In Eugene, two royal blue and goldenrod yellow SeQuential Biofuels stations stand out among a sea of Shell, 76 and Chevron gas stations. The latter group is of the typical gas-and-go variety with unleaded outside and trans-fat snacks on the inside. The other sells biodiesel, yerba mate and organic produce under a green roof.
During Lorrain Kerwood’s first year at Lane Community College, she bought a new computer, only to have it crash. She remembers approaching the problem with relentless drive. “I tried to fix it myself, but instead of pulling out the main power supply,” she says, “I managed to damage my hard drive. I turned to the Internet and found regular people, just like myself, who gave me everything I needed to know about how to repair my computer,” Kerwood recalls.
As angels descend from the heavens, they must sound something like Laurel Brauns. If they don’t, they could hang out awhile to find inspiration from below in House of Snow, Brauns’ latest release. With vocals that range from angelic sweet to Patsy Cline strong, Brauns at times wanes only waiting to wail in her next track.
Much like an Olympic athlete, Ralph Reiff, M.Ed., LAT, ATC, is living the dream. Reiff is the Executive Director of St. Vincent Sports Performance in Indianapolis, an organization that is gaining attention for its high performance workshops. Each clinic follows a “one stop shop” model by gathering a range of sports professionals (including athletic trainers, nutritionists and sports psychologists) in one place to meet with participants. Athletes and coaches go from person to person to discuss their strengths and weaknesses in each area. Trainers give customized homework to help the athlete make improvements. They go home, do their assignments, and come back for successive rounds of consultation. Track & field stars Matt Tegenkamp and Jesse Williams are among the people who have taken advantage of the program.
Dog owners beam at the antics and carefree jaunts of their four-legged family members all along Oregon’s coastline. The public nature of our beaches means that dogs are welcome anywhere they can run on the sandy shores. Leashes are forsaken (legally as long as the dog is “within voice control”) in favor of Frisbees and makeshift driftwood for fetching. One town in particular is any proud pet owner’s dream. Cannon Beach welcomes four legs with open arms and offers a variety of pet-friendly recreation and accommodations.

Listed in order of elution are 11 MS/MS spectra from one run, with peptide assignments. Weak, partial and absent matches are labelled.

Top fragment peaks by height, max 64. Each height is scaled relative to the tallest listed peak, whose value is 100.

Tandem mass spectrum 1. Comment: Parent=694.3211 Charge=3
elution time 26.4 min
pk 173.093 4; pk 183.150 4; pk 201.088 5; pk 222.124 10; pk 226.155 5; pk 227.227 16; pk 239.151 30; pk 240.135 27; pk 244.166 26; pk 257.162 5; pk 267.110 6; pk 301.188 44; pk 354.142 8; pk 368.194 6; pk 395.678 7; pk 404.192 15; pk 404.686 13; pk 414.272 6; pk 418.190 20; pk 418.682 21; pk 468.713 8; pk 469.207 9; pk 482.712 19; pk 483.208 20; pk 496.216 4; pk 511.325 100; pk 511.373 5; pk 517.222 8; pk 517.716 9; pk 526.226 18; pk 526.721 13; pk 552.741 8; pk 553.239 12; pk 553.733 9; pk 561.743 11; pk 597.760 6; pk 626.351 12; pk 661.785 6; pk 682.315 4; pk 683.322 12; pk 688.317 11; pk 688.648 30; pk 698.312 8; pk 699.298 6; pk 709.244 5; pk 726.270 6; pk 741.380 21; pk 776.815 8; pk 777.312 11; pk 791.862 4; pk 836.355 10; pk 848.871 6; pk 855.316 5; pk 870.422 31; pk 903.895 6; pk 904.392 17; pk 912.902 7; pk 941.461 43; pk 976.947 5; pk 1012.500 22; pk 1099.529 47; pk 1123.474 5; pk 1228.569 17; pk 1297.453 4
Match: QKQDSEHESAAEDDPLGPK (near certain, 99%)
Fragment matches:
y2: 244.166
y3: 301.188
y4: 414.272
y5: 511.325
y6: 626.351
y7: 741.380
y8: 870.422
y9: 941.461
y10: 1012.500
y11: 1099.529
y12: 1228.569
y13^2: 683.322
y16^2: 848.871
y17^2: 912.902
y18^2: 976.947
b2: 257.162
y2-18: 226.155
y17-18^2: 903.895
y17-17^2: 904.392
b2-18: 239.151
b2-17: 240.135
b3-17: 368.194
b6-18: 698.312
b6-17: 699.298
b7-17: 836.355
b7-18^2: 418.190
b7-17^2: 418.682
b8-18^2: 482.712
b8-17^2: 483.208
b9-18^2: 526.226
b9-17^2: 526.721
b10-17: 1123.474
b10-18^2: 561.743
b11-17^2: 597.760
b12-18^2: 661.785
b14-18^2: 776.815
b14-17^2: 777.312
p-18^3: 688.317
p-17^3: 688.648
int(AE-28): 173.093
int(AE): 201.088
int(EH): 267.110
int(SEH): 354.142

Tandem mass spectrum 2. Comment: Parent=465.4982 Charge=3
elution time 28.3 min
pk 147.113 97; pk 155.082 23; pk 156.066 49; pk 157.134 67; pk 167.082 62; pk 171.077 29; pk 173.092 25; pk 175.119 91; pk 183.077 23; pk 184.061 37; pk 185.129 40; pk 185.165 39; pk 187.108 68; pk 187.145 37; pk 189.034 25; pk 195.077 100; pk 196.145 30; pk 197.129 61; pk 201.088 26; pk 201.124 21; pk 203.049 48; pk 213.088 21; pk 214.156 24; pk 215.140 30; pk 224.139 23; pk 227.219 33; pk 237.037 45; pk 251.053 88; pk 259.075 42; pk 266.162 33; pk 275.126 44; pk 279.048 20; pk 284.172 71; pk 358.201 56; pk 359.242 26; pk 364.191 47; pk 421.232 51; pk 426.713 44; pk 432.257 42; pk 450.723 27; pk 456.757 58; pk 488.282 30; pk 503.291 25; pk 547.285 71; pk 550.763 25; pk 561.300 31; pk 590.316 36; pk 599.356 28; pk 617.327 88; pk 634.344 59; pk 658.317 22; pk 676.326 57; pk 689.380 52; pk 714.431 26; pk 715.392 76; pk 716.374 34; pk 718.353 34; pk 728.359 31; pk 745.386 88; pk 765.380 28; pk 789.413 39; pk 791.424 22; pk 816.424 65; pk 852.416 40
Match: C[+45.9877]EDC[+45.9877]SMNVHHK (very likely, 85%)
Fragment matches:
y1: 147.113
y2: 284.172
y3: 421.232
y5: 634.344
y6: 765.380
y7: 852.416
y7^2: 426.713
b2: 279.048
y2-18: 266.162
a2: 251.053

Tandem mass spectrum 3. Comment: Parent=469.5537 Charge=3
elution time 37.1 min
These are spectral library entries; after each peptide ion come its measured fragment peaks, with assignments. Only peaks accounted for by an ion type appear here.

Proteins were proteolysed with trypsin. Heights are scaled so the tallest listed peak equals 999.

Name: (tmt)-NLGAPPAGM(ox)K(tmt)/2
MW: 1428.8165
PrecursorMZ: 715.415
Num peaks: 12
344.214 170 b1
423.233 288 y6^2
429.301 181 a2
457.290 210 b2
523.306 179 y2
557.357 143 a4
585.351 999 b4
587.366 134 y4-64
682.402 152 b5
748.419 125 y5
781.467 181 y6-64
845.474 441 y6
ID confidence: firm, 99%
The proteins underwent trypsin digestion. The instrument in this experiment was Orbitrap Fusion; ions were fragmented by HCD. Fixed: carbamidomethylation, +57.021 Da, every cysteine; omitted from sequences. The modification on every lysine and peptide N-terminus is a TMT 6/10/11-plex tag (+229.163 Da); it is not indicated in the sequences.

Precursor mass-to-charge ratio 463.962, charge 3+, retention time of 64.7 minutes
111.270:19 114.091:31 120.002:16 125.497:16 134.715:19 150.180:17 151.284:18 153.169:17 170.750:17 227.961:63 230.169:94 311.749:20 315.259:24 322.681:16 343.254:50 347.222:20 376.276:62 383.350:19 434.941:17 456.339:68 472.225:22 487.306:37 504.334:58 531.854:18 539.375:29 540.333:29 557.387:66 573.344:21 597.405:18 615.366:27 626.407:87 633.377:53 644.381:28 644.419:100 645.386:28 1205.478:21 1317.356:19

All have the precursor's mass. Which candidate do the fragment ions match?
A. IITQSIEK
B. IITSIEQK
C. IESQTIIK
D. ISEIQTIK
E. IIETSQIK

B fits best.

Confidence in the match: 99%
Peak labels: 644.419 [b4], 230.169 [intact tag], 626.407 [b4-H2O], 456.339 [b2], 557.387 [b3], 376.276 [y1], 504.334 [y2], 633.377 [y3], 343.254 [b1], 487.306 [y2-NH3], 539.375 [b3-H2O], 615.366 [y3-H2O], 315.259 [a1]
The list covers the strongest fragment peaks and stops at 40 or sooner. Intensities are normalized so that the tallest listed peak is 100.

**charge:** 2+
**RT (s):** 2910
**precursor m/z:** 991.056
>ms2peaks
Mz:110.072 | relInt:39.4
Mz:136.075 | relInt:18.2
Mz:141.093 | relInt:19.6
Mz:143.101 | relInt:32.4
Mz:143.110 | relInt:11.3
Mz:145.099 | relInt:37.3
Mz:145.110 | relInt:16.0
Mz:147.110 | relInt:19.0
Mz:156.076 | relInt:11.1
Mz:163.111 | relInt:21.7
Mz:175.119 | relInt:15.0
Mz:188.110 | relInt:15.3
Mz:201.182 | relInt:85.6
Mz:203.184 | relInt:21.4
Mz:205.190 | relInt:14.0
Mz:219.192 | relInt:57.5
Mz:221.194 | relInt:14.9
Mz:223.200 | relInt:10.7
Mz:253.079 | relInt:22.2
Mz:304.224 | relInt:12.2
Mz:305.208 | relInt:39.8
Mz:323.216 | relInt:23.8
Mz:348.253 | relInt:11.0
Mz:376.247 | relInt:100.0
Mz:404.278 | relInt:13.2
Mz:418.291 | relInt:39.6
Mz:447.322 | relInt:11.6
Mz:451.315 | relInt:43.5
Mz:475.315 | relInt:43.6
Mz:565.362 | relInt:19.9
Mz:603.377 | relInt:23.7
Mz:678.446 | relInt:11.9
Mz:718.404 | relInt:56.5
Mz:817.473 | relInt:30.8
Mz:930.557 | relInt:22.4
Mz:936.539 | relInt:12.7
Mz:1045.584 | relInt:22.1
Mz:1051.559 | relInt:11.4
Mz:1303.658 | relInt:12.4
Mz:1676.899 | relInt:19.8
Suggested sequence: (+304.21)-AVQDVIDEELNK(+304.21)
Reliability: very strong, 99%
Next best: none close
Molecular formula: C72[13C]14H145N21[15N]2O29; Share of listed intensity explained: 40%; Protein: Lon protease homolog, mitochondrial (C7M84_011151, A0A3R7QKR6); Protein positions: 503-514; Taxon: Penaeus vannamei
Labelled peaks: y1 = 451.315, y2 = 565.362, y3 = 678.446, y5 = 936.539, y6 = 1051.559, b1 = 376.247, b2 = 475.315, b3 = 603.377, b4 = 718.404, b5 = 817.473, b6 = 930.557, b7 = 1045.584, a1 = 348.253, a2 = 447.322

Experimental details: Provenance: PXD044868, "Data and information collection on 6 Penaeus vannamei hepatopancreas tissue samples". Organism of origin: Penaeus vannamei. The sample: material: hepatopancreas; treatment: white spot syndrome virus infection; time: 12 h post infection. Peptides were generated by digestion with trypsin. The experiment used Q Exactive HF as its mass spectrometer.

I jumped at the offer when 1859 asked me if I was interested in shooting behind the scenes at the Oregon Shakespeare Festival. Few photographers get the opportunity to go behind the scenes at OSF. I was elated, yet felt the weight of responsibility from such a rare invitation. I also recognized that I was walking into an intimate lair, with dimensions I could hardly guess. The experience far exceeded my expectations as a photographer. There were large contraptions, small sewing machines, a woman creating a miniature head, welders and people covered in paint. This is a world where the future and the past come together in a visceral present. And I was fortunate enough to capture it all. Enjoy.
Rodeo clowns are actors performing dangerous improvisational theater before live audiences. Wearing multicolored masks layered in gaudy grease paint, they symbolize ancient Greek muses. Protecting and liberating the rider from calamity is the job of Melpomene, the scowling face of Tragedy. Meanwhile Thalia, the smiley face of Comedy, is busy court-jesting and regaling children with tomfoolery. How well the theatrical performance is received depends, in large part, on the chemistry between these two opposing forces—Tragedy and Comedy.
In 2009, police arrested a Western Oregon University student at the student union with a concealed handgun and knife in his pocket. Later, the Newberg School District sought, and failed, to keep guns from its schools. These cases ignited a strongly-contested conflict about guns on the campus of Oregon state universities and other state schools.